Wisconsin Earns Good, Not Great, Marks on ALEC’s State Education Performance Index

By Christian D’Andrea
MacIver Institute Education Policy Analyst

The American Legislative Exchange Council (ALEC) recently released their Report Card on American Education, a publication that ranks and grades every state in America when it comes to educational results and policy. Wisconsin made progress across the board in the rankings – but still has work to do to be included amongst the highest-performing states in the country.

Wisconsin ranked 19th in the nation – and third in the Midwest – when it came to educational performance in their public schools.  This was an improvement from the 2010 index, which placed the Badger State 21st overall.  These grades were based on scores from NAEP testing – federal standardized data also known as “The Nation’s Report Card.”

The report focused on fourth-grade reading proficiency. Within this group, special attention was given to both children with disabilities and students who were eligible for free and reduced-price lunch. Wisconsin fell below the nationwide average in both categories, but was propped up by a strong performance amongst the majority of other students in public school classrooms.

Ultimately, ALEC’s national rankings boiled down to the achievement and gains of these underprivileged students in fourth and eighth grade. These scores reflected outcomes in both reading and math. Wisconsin placed 19th in the country and third in its region, just trailing Indiana and Minnesota in the Midwest.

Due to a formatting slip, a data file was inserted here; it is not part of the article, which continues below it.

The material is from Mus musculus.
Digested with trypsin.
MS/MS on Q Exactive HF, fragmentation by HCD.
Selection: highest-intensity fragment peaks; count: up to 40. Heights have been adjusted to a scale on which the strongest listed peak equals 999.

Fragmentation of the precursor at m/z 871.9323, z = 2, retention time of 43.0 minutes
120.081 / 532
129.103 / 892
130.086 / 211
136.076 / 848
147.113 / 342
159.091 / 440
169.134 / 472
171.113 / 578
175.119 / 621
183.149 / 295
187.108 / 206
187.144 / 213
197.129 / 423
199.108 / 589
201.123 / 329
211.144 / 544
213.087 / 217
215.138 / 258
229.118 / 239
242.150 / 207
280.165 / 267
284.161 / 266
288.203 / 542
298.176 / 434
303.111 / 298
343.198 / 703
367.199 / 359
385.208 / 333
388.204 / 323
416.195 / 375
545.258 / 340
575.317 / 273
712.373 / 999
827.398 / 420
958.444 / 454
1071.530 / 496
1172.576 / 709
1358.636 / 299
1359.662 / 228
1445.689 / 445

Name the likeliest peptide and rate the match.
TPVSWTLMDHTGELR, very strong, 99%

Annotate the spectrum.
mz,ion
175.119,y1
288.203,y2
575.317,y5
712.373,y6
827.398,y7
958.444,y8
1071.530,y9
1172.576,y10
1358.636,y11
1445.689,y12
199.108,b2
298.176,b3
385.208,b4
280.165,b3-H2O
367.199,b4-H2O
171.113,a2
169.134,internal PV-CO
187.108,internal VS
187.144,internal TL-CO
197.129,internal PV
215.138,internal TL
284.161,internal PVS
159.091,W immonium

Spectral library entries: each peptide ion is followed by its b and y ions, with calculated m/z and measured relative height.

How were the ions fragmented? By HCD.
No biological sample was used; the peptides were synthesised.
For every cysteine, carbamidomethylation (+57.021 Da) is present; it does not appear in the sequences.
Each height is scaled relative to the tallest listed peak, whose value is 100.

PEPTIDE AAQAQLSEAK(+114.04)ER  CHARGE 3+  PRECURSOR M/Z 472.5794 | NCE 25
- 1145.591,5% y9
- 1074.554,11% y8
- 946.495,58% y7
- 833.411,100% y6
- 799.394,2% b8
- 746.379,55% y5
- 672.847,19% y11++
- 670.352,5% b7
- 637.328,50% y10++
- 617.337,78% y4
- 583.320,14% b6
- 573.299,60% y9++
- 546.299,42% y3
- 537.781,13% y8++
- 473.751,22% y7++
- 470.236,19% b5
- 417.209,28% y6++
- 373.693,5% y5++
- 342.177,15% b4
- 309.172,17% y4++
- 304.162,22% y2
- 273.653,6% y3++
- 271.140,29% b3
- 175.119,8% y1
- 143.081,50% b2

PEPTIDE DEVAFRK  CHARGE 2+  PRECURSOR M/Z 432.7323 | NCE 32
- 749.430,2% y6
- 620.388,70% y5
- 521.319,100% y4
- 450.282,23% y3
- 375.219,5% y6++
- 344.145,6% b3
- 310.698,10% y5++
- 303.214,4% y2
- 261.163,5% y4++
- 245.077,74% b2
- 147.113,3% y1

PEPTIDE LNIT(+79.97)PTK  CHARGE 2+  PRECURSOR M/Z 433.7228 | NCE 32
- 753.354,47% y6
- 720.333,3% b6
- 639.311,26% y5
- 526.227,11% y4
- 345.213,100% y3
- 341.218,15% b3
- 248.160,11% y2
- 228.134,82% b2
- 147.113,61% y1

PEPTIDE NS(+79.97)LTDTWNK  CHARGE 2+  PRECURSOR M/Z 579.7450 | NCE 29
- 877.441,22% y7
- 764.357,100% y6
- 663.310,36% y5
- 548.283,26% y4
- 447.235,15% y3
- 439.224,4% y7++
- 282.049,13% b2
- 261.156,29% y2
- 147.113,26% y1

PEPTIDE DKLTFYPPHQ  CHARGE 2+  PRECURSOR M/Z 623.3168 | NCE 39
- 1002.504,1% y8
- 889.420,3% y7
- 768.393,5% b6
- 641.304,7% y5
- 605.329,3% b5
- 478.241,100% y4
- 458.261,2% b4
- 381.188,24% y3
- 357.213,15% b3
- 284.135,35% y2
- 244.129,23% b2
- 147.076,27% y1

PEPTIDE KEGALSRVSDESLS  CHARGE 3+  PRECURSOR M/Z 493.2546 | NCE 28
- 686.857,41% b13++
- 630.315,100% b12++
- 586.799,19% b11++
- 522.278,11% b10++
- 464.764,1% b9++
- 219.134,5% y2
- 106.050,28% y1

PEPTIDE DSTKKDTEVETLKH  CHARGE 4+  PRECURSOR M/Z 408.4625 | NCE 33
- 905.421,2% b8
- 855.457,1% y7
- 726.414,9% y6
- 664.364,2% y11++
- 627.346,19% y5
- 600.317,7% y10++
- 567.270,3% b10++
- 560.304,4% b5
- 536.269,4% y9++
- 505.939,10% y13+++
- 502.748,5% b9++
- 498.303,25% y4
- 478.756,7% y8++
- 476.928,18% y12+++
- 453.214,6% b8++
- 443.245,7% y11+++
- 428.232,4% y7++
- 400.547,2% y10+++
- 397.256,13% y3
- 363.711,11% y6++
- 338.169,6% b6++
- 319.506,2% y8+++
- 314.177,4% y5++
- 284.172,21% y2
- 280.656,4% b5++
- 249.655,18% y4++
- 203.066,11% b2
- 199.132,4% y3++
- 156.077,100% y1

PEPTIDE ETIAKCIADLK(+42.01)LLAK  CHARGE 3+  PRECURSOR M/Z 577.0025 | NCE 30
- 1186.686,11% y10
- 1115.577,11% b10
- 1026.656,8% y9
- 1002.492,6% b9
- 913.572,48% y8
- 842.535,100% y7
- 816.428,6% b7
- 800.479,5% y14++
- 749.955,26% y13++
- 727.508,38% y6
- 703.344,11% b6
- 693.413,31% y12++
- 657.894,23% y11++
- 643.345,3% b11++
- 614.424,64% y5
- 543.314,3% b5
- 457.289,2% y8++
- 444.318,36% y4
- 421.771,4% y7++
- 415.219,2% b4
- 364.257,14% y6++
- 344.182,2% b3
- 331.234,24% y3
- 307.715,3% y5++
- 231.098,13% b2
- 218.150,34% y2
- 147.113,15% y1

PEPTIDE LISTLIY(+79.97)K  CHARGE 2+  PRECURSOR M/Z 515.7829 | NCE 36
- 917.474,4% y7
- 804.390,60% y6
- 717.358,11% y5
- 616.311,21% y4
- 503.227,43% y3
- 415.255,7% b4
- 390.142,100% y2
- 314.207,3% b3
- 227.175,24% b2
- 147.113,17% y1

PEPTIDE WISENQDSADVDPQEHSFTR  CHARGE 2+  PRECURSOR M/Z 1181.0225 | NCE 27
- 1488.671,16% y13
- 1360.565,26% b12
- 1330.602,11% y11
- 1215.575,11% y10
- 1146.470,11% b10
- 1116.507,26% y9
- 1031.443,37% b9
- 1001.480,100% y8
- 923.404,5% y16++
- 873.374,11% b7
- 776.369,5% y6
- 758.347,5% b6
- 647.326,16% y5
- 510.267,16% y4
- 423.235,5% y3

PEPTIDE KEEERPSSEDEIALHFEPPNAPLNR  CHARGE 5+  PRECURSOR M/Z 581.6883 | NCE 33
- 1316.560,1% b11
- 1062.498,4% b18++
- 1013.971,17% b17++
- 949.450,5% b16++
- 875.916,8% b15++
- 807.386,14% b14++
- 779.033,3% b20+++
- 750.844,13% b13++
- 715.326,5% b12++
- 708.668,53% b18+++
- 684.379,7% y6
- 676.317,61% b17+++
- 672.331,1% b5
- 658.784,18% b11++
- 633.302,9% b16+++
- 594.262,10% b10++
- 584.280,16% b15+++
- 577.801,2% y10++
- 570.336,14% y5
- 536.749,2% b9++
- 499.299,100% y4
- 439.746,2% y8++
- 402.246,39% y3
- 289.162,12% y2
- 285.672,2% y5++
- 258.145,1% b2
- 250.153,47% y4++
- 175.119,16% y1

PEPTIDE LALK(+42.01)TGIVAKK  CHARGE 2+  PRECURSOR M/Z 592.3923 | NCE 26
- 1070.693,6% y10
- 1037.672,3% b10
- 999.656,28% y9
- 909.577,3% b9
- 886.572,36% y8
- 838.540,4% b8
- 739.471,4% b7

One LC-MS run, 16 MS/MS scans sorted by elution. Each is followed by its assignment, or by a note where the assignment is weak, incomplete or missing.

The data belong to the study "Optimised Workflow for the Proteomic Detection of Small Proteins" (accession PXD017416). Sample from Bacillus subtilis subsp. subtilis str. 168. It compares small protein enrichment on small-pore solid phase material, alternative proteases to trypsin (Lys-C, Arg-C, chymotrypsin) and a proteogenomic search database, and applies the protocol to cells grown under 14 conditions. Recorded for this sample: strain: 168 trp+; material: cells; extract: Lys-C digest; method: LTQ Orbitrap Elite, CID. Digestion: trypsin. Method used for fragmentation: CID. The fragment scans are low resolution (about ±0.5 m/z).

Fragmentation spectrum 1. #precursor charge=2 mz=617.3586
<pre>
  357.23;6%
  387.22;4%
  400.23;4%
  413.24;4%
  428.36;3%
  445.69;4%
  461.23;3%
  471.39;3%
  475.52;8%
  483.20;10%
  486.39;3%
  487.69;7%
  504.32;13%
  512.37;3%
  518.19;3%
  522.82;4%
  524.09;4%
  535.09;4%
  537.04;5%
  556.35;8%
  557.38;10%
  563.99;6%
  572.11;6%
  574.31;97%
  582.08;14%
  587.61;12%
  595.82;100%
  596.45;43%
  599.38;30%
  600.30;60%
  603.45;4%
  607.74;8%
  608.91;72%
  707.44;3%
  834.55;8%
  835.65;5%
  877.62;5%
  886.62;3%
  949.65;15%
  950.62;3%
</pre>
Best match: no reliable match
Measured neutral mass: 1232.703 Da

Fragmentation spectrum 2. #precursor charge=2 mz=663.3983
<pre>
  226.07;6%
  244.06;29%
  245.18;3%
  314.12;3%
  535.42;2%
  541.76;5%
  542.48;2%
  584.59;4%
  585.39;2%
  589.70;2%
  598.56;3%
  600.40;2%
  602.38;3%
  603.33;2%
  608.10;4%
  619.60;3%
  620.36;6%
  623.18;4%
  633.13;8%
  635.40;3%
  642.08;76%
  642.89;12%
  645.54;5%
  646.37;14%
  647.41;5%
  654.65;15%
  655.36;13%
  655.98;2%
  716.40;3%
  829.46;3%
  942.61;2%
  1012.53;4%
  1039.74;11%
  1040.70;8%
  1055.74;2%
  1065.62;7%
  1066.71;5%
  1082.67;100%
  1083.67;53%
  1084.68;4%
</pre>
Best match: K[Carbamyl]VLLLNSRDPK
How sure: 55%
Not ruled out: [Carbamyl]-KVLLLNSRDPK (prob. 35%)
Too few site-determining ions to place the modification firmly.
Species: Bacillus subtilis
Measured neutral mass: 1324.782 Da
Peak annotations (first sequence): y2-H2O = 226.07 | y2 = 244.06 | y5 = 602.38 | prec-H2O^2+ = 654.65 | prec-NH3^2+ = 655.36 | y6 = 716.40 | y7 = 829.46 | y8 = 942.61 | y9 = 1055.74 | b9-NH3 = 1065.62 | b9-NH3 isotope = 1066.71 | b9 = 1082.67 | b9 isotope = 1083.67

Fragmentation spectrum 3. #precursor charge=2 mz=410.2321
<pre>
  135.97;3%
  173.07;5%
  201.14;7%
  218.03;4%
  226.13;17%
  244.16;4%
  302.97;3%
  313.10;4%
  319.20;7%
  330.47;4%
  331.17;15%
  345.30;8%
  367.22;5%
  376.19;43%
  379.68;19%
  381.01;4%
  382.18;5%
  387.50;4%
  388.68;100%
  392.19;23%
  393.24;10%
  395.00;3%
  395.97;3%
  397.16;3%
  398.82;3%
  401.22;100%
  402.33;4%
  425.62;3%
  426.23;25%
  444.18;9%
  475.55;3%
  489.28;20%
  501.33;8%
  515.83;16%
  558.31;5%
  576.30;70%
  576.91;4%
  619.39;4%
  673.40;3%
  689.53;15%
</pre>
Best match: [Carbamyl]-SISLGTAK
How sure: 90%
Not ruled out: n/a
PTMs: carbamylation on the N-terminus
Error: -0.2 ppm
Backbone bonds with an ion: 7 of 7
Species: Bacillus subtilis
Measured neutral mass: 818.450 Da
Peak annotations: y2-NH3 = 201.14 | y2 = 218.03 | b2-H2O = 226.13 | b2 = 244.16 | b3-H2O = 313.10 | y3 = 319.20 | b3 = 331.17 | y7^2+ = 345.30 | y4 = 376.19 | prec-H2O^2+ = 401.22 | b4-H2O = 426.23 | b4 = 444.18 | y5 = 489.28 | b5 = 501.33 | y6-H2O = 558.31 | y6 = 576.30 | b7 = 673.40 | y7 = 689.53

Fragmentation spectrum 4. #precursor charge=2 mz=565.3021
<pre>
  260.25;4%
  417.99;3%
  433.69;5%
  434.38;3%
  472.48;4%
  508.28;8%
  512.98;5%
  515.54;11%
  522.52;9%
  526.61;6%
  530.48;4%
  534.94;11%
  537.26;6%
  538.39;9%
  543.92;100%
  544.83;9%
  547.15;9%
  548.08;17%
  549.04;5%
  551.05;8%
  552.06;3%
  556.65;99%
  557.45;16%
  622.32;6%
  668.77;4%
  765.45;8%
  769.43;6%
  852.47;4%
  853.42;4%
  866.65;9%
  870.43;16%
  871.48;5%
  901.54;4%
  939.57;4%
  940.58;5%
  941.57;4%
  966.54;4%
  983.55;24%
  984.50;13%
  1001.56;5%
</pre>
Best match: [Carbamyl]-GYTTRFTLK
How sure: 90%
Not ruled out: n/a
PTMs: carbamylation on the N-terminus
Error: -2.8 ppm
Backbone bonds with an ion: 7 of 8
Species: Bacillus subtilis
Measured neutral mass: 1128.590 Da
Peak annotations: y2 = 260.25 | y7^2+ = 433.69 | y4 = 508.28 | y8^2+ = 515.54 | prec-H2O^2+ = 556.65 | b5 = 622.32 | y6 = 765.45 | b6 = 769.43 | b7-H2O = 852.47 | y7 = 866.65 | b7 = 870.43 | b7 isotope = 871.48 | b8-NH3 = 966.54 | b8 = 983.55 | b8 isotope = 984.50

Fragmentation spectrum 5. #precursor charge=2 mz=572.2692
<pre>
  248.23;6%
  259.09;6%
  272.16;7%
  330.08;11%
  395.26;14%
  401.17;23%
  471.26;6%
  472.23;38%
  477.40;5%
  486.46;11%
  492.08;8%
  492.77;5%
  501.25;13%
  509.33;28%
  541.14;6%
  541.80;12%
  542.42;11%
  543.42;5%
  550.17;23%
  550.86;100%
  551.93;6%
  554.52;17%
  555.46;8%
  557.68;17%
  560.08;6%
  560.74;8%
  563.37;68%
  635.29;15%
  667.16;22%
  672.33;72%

When it came to education policy, the state earned a B- according to ALEC’s metric. This put Wisconsin behind at least 14 other states that earned higher marks, including Minnesota, Ohio, Indiana, and Missouri. This was a step up from 2010’s “C” grade from the council.

Wisconsin earned praise for expanding its private school choice program. The Milwaukee Parental Choice Program raised the income limit for participating families, eliminated the 22,500-student enrollment cap, and removed geographic limitations for participating schools. The state also began a pilot voucher program in Racine that will shed its enrollment cap by the 2013-2014 school year.

However, these expansions didn’t quite set the state apart from the rest of the country. Wisconsin was one of 13 states to expand or enact school choice programs in 2011.

This policy grade will likely improve in coming years thanks to new initiatives spearheaded by the governor’s office and the state Department of Public Instruction.  The Read to Lead, Educator Effectiveness, and School Accountability programs will all increase transparency and learning standards across Wisconsin’s classrooms. This should strongly improve the state’s grade in sections like “Teacher Quality and Policies,” where Wisconsin earned a “D” mark for their inability to release ineffective teachers and identify effective ones.

The rankings shed some light on what the state is doing right and what it is doing wrong when it comes to education. Wisconsin’s educational results had a slight bounce-back in 2011, but they were still outperformed by 18 other states. A B- grade on the policy end suggests that there’s still work to be done, even in a state that was once known for a pro-reform record when it comes to education reform.

If Wisconsin wants to regain its place amongst the national leaders – not just on ALEC’s scorecard, but across all measures of educational progress – then the reforms on the horizon in public classrooms must be effective and efficient. The state can’t afford to slide further down these ranks – and its children can’t afford that either. While the progress from 2010-2011 was a good start, Wisconsin will have to cover more ground in coming years to live up to the standards that many residents have for the schools in their neighborhoods.